- Egypt – The fall of the Morsi regime at the hands of the Egyptian military opens another opportuntity for Zawahiri in his home country. His anti-democratic narrative and possible opportunity to rally Salafis and maybe more militant Muslim Brotherhood elements presents a second life to an al-Qaeda in the Sinai that was quelled by losses.
- Syria – Zawahiri needs to reassert his reach into Syria. Why not use a global attack to refocus jihadi objectives on al-Qaeda’s bigger prizes: the U.S., the West and Israel.
Aside from today’s news of a Yemeni counterterrorism disruption of a plot to seize a port and kill Westerners, the Daily Beast is reporting that the call intercepted was not just a call from Ayman al-Zawahiri to his new deputy, AQAP’s commander Wuhaysi. Instead, the Daily Beast reports that it was a global conference call led by Zawahiri and included:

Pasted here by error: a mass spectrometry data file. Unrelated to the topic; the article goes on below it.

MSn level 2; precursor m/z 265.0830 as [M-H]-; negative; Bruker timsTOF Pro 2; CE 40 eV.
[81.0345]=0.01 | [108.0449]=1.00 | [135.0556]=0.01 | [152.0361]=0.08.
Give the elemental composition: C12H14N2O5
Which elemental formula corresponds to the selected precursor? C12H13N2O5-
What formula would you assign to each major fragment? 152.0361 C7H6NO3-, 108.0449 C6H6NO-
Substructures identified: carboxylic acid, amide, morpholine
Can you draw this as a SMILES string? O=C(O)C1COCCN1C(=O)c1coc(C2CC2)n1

“representatives or leaders from Nigeria’s Boko Haram, the Pakistani Taliban, al Qaeda in Iraq, al Qaeda in the Islamic Maghreb, and more obscure al Qaeda affiliates such as the Uzbekistan branch. Also on the call were representatives of aspiring al Qaeda affiliates such as al Qaeda in the Sinai Peninsula, according to a U.S. intelligence official”
What? This sounds like a crazy villain call mocked in movies like Team America. I can’t believe this is true. In fact, I need more confirmation, but I’ll ponder this situation as if its true as it could be quite revealing about al-Qaeda and Zawahiri.
Question: If the Daily Beast story is true, why on earth would Zawahiri do a global conference call and risk himself and all of his subordinates in such a way? After more than a decade on the run and utilizing the most stringent operational security imaginable, why would Zawahiri jump to a live phone call over three continents? This would take an amazing amount of pre-coordination just to execute.